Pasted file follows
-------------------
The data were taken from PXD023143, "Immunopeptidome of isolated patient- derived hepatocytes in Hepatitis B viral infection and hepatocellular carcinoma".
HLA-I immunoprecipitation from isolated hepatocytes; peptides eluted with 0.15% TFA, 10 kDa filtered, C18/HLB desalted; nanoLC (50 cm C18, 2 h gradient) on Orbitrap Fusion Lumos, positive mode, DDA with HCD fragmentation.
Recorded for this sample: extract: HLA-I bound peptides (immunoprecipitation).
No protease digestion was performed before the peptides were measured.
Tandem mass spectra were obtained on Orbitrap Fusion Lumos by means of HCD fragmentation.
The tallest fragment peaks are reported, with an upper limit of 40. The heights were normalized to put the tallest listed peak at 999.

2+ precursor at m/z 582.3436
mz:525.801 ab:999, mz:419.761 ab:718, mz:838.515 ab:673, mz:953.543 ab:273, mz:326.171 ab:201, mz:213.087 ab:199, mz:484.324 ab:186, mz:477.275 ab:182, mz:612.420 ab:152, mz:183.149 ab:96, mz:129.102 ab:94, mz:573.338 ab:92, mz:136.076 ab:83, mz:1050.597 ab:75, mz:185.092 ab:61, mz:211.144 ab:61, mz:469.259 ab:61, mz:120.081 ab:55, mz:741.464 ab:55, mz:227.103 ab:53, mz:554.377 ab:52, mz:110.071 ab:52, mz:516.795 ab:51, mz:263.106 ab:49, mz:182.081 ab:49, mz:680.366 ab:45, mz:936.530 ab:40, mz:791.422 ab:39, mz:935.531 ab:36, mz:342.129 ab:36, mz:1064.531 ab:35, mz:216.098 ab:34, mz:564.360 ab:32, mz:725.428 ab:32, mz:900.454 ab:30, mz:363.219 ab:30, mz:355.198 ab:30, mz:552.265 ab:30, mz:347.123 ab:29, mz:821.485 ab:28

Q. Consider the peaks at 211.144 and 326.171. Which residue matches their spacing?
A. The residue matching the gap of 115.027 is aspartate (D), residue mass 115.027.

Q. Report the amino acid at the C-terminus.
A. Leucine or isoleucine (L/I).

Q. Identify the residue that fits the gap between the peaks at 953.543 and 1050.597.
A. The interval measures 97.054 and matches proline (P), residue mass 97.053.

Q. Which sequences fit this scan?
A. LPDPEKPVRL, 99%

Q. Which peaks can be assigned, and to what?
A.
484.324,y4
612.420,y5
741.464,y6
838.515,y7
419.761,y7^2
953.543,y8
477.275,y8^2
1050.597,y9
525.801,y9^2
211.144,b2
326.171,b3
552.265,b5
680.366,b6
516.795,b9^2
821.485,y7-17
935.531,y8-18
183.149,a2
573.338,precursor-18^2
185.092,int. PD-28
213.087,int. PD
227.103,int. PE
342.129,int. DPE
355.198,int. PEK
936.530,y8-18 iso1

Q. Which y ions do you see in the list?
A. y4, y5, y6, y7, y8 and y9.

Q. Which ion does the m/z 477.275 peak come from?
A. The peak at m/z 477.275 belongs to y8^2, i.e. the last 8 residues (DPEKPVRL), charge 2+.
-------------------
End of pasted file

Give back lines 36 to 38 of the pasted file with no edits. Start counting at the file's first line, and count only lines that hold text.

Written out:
573.338,precursor-18^2
185.092,int. PD-28
213.087,int. PD